While the different variants of white blood cells often have a more circular shape, red blood cells have more of a flexible disc shape in order to help increase the surface area to volume ratio of the cells making them very small and enabling oxygen and carbon dioxide to diffuse across the red blood cells plasma membrane more readily.

Life Span

Life Span

Both cells will survive for significantly different periods once they are produced and are traveling throughout the body.

While white blood cells can live anywhere from 5 to 21 days, red blood cells are recorded to have an average life span of 120 days.

The actual development of red blood cells from stem cells occurs in about seven days via the process of erythropoiesis.

The formation time for white blood cells is far lower on average being between a few hours and a few days.

Amount In Body

The body contains far less white blood cells than red.

While there are approximately 3,000 to 7,000 white cells in every cubic mm of blood, in contrast there are around 5 million red cells within every cubic mm.

Additionally, while red blood cells take up approximately 45% of blood volume in the body, white cells only make up 1% in comparison.


Red blood cells will be triggered to be produced out of red bone marrow when the body is in need of oxygen, this can include when you’re running or exercising and the body requires oxygen to continue functioning at its best.

The number of red blood cells will also increase in high altitudes and warmer weather.

White blood cells on the other hand increase when there is an indication of an infection in the body and bone marrow is alerted to produce more white cells and send them to the directed area that needs repairing.


Red blood cells acquire their deep red color due to carrying enormous amounts of hemoglobin.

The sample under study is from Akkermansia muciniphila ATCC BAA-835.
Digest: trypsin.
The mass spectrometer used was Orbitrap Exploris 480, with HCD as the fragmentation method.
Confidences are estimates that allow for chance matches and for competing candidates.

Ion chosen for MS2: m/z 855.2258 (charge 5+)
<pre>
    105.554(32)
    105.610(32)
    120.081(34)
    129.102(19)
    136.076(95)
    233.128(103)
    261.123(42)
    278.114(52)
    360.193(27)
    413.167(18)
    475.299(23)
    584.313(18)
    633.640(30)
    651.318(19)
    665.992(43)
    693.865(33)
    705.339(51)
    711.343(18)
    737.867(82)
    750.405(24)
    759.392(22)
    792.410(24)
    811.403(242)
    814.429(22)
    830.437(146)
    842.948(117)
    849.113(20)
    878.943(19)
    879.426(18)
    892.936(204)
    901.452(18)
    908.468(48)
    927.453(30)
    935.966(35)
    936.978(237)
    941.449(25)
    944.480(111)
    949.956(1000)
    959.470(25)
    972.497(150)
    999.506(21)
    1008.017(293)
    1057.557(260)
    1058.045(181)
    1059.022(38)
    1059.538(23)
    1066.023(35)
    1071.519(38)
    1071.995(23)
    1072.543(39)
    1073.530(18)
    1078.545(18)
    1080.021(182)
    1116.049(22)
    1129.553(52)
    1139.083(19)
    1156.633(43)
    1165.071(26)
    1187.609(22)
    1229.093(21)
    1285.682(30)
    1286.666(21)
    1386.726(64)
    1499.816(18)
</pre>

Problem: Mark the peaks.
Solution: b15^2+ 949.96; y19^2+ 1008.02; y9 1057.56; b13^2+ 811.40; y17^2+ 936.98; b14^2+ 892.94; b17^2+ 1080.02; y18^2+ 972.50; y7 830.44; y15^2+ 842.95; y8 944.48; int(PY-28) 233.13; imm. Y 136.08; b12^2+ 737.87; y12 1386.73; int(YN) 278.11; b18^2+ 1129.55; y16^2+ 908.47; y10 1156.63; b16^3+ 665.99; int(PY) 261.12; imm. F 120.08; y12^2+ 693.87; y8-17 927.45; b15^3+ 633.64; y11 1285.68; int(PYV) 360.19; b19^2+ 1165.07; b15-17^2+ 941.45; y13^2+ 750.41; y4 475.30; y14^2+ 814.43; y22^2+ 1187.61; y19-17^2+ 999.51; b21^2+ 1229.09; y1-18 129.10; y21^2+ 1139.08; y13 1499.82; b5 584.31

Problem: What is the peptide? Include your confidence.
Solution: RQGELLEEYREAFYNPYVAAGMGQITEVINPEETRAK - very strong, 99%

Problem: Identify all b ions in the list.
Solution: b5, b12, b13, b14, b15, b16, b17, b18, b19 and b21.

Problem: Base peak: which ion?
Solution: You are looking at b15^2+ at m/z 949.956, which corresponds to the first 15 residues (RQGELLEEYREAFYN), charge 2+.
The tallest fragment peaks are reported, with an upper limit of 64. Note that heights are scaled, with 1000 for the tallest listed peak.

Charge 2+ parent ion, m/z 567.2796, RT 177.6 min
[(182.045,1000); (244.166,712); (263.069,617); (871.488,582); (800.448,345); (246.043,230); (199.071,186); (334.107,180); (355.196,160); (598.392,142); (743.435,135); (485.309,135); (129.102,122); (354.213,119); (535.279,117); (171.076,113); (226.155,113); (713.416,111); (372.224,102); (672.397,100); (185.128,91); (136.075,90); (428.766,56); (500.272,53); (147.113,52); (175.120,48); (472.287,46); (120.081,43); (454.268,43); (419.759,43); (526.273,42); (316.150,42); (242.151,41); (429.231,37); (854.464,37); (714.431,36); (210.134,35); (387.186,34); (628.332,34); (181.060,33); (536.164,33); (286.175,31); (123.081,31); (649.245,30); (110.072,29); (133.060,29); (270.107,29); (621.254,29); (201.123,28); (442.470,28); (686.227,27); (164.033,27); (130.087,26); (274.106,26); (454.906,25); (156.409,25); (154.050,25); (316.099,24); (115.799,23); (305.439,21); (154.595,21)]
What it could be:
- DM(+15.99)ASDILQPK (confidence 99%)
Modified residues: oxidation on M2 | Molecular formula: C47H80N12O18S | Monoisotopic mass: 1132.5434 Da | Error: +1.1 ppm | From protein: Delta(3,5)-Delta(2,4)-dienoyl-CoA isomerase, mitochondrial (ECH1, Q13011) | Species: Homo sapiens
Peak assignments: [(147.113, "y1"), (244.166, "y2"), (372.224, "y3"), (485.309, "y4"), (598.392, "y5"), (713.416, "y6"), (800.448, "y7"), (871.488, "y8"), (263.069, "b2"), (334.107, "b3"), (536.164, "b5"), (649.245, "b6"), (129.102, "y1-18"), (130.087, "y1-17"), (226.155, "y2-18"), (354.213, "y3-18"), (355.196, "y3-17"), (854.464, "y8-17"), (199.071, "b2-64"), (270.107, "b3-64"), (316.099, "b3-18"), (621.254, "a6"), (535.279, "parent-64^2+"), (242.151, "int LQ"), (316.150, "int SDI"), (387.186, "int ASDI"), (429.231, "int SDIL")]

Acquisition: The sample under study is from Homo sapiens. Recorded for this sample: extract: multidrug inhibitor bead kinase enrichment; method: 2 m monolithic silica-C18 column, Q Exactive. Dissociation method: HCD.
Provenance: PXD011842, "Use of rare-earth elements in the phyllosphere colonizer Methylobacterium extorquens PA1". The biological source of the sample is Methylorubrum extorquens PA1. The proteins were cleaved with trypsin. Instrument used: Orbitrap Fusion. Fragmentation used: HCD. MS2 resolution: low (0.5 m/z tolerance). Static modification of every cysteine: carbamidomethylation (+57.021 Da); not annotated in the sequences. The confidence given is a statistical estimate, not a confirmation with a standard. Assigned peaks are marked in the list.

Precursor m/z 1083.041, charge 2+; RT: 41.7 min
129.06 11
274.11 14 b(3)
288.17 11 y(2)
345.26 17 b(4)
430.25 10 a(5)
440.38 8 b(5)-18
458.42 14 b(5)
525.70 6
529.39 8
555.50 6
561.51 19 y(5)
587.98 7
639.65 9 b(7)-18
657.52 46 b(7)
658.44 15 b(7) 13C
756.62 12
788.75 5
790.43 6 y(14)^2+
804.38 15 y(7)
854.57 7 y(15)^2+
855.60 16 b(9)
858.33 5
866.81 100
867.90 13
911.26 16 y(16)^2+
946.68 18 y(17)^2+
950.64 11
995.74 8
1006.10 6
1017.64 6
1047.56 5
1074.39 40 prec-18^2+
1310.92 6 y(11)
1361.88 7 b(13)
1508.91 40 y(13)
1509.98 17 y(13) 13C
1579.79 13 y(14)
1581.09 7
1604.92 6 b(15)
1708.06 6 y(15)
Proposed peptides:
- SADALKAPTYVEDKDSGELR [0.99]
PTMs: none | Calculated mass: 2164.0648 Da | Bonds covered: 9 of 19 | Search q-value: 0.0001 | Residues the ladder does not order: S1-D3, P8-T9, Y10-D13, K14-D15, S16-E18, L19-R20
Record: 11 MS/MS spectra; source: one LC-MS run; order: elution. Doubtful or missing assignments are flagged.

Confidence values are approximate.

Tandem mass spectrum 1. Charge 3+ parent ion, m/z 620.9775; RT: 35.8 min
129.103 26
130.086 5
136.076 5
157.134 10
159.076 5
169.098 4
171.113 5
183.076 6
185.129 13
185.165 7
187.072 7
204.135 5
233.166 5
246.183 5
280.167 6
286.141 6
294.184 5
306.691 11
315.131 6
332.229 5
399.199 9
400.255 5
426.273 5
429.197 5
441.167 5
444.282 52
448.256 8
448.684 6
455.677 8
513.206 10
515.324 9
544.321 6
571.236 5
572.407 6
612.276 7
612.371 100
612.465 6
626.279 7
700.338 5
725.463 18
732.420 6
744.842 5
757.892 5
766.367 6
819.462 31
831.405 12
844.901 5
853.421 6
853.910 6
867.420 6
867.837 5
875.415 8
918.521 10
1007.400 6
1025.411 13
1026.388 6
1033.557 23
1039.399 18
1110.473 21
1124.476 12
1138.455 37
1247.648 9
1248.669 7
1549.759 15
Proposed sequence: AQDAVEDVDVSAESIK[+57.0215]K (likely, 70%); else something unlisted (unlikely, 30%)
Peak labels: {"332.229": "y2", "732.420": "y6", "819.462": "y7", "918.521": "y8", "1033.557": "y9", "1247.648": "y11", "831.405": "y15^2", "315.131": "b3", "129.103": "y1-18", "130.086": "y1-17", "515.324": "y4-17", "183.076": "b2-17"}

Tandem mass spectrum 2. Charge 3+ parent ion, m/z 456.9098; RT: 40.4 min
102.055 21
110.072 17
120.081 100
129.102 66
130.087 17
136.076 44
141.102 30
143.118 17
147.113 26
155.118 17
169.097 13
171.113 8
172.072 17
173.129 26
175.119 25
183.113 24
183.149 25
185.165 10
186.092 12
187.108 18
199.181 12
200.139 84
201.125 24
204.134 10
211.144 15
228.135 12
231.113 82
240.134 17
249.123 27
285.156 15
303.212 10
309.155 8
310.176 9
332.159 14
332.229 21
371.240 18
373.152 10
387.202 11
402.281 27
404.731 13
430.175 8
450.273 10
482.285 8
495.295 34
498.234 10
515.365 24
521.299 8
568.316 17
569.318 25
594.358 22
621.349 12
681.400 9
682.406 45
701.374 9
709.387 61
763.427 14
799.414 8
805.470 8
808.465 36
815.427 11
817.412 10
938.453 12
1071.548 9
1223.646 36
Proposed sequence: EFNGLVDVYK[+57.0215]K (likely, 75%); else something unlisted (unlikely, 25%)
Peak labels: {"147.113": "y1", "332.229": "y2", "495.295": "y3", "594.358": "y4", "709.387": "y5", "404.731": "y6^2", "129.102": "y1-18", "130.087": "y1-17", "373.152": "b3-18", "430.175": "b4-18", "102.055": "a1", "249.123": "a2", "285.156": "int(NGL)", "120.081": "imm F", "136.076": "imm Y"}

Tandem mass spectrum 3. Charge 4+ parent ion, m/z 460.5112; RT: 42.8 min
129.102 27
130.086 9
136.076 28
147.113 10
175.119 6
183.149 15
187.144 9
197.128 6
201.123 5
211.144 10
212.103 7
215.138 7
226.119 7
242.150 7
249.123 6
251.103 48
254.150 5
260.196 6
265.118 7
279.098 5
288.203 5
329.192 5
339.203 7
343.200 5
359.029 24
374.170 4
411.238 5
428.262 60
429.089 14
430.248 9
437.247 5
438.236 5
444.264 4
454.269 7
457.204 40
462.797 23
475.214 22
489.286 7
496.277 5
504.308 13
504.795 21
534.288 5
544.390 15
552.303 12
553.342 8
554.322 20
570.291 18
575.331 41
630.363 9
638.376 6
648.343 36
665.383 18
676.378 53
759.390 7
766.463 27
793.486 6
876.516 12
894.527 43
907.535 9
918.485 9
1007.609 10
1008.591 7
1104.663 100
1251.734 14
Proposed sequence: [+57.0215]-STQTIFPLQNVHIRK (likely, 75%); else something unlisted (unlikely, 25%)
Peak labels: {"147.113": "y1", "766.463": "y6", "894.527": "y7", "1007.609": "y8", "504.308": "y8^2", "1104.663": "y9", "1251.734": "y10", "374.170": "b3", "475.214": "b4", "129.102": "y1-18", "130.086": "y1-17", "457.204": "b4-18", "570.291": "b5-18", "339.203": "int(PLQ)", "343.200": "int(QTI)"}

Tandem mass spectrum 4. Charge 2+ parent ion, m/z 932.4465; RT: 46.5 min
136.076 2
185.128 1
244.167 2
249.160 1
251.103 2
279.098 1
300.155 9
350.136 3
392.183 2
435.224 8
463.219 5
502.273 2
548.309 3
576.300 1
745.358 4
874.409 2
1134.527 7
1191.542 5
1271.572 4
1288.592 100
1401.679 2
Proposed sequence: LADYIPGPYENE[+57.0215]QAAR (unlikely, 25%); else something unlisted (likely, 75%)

This is an iron containing molecule that binds oxygen as it enters blood vessels in the lungs.

White blood cells on the other hand have no molecules that work to alter its color and so it is colorless without pigment.


Red blood cells do not contain a nucleus, mitochondria or ribosomes.

The absence of these structures makes space for the hundreds of millions of hemoglobin molecules.

Due to their lack of a nucleus, adult red blood cells can also not undergo mitosis and cannot divide or generate new cell structures.

White blood cells in comparison do have a center membrane nucleus within the middle of their round formation.

The nucleus is capable of motility and further helps to defend the body against infections and disease.


White and red blood cells are both extremely important in keeping the body clean and healthy.

While they are of a similar size and are both made from a form of bone marrow, this is essentially where the similarities end as both have many different functions and life spans that are much further apart, not to mention the huge contrast between how much of each is in our body.

They both still serve extremely important purposes however and are vital for keeping our body healthy and functioning at its best.

Jennifer Dawkins